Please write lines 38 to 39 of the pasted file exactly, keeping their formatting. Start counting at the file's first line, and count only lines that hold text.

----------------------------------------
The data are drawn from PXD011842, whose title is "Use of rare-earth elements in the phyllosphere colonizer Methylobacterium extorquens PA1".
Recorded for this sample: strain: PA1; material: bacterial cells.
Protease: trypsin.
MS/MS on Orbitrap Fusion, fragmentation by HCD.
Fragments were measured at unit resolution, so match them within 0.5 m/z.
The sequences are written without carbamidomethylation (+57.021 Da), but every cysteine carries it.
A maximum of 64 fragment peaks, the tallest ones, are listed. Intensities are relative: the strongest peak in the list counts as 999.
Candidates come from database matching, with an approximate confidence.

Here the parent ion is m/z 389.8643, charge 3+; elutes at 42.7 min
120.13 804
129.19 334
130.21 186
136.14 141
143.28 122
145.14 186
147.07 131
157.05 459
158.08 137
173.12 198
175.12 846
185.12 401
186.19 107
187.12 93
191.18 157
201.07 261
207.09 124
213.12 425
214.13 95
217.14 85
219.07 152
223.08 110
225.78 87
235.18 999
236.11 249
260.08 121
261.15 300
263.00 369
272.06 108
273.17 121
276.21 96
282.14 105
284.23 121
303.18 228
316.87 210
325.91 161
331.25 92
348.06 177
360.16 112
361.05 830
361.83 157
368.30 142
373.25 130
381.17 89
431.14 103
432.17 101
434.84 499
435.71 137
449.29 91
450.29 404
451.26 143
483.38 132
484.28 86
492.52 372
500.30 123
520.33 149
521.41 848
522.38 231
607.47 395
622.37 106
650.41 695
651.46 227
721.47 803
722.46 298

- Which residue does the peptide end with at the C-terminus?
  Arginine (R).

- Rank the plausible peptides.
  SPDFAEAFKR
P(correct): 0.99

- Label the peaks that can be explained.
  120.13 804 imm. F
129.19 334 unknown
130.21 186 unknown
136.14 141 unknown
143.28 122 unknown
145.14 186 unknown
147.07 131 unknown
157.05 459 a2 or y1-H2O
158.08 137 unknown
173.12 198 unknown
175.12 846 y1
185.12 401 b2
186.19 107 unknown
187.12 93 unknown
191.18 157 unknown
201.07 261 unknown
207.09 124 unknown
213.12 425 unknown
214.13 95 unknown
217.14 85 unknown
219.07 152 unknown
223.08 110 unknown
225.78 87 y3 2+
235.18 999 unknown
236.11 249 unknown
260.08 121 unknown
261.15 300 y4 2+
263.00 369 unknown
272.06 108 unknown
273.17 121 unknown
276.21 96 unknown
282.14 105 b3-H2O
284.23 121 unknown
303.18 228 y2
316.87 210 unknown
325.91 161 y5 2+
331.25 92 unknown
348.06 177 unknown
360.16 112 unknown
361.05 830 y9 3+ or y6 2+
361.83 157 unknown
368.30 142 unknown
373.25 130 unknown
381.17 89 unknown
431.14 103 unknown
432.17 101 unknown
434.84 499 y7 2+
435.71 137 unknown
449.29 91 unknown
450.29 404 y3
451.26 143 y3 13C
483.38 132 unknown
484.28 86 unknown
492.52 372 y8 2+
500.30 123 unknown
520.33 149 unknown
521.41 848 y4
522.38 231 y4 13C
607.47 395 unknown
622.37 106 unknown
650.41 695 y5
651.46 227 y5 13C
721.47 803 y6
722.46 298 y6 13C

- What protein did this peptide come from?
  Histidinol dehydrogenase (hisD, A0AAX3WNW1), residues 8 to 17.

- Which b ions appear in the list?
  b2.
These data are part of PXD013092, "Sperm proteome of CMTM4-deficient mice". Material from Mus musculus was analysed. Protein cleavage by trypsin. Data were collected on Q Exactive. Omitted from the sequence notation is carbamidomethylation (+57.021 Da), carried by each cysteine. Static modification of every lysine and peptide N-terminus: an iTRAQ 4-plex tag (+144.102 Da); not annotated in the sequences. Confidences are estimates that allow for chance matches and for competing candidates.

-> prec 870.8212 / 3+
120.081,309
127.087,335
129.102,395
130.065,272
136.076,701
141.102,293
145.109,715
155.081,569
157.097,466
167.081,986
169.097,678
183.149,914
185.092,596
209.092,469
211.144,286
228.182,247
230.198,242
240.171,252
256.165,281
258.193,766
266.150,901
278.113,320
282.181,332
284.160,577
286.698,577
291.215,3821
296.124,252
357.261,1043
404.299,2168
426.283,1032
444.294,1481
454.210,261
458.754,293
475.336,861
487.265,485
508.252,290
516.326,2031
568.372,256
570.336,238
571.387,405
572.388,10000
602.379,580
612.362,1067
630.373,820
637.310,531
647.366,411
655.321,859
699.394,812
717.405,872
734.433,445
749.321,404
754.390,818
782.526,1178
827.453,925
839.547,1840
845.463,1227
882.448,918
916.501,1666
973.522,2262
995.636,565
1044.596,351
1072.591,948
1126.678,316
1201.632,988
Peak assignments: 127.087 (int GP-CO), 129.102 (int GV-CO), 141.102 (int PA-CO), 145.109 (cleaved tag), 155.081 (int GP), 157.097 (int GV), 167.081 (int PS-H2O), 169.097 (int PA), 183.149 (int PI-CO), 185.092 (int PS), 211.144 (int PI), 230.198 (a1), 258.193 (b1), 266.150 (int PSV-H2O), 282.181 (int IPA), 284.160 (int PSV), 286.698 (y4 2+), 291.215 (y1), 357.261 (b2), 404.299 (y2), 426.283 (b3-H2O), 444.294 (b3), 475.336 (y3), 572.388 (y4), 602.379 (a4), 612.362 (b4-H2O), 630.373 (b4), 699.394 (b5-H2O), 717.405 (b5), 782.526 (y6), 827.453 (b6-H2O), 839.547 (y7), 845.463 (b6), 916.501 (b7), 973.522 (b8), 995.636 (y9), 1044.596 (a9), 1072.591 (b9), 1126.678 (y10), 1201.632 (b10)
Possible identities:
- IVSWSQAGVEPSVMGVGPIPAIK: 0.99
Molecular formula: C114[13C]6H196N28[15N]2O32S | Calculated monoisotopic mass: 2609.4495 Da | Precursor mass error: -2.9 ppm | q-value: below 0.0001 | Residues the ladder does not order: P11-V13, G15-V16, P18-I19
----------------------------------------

272.06 108
273.17 121